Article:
As Australia’s active coronavirus cases dip below 500 (478 at the time of writing according to figures from John Hopkins University), a leading epidemiologist has warned against complacency and ‘virus fatigue’ that could cause cases to rise again.
Professor Mary-Louise McLaws from the University of NSW said that although she believed Australians as a whole were now more sophisticated about COVID-19, there was a concern that this attitude may change and people could become lackadaisical as the number of active cases continues to decline.
Speaking to the ABC, she said she hoped people wouldn’t develop a kind of pandemic fatigue “where they’re a bit over it”.
Recall the terrible time we had
“I know that people who are suffering the economic strain just want everything to go back to normal. But I’m hoping that when we open up the borders we’ll recall we had a terrible time … and keep our social distancing.”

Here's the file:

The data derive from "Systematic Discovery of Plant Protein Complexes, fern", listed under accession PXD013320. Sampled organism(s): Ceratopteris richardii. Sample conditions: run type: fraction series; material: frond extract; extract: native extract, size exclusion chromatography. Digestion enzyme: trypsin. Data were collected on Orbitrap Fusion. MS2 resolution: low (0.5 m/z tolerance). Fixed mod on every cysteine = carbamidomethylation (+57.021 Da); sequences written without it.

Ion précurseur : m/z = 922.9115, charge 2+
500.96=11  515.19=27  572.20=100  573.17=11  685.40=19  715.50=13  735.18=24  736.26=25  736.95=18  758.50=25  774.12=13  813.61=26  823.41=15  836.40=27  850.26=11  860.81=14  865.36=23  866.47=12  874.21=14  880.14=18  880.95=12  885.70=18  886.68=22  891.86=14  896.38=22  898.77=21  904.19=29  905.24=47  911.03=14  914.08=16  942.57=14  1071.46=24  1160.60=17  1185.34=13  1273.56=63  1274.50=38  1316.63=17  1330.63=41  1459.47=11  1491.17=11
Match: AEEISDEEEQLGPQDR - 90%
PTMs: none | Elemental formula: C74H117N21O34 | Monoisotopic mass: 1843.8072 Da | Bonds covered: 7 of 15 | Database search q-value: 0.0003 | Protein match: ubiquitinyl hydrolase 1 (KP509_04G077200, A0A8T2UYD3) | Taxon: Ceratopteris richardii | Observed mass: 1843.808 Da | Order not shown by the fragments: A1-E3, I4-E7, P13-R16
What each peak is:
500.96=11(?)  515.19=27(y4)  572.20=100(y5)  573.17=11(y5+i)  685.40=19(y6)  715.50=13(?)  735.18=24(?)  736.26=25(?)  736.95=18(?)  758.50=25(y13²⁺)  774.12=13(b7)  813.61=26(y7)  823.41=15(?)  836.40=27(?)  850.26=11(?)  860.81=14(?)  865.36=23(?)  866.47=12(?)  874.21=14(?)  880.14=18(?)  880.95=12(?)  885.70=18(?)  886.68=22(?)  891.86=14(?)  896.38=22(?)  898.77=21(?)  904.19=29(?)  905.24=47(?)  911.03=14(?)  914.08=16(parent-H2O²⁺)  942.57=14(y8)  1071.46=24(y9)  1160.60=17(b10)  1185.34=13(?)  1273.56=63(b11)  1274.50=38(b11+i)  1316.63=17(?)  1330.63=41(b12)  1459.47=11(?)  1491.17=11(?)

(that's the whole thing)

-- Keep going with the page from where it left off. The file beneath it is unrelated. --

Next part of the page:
McLaws said she also believed that those people who were currently infected were more likely to be compliant and responsible than the first 500 people to be infected, as they now appreciated what could happen and how easily the virus could be spread.
“In the early days of the epidemic, it was hard for people to understand because there was only a hundred, or a couple of hundred [cases],” she explained.
An ‘island sanctuary in a difficult world’
Meanwhile, health minister Greg Hunt has reacted jubilantly to the number of active cases falling below the psychologically important 500 mark. He said Australia has become an “island sanctuary in a difficult world” and had a lot to be proud of.
“All of this needs to be put into context,” he said. “And that’s why I mentioned not what’s occurred in Europe or North America – which is already well known to us. But the fact that this disease is now spreading at an accelerated rate through Latin America, the Middle East, Eastern Europe [and] South Asia.
“It tells us this is a deadly and contagious virus. That puts into context what Australia has done.”
Hunt continued: “It shows what we have avoided in Australia could have been catastrophic on a scale unimagined, unimaginable and not something that was faced since 1919.”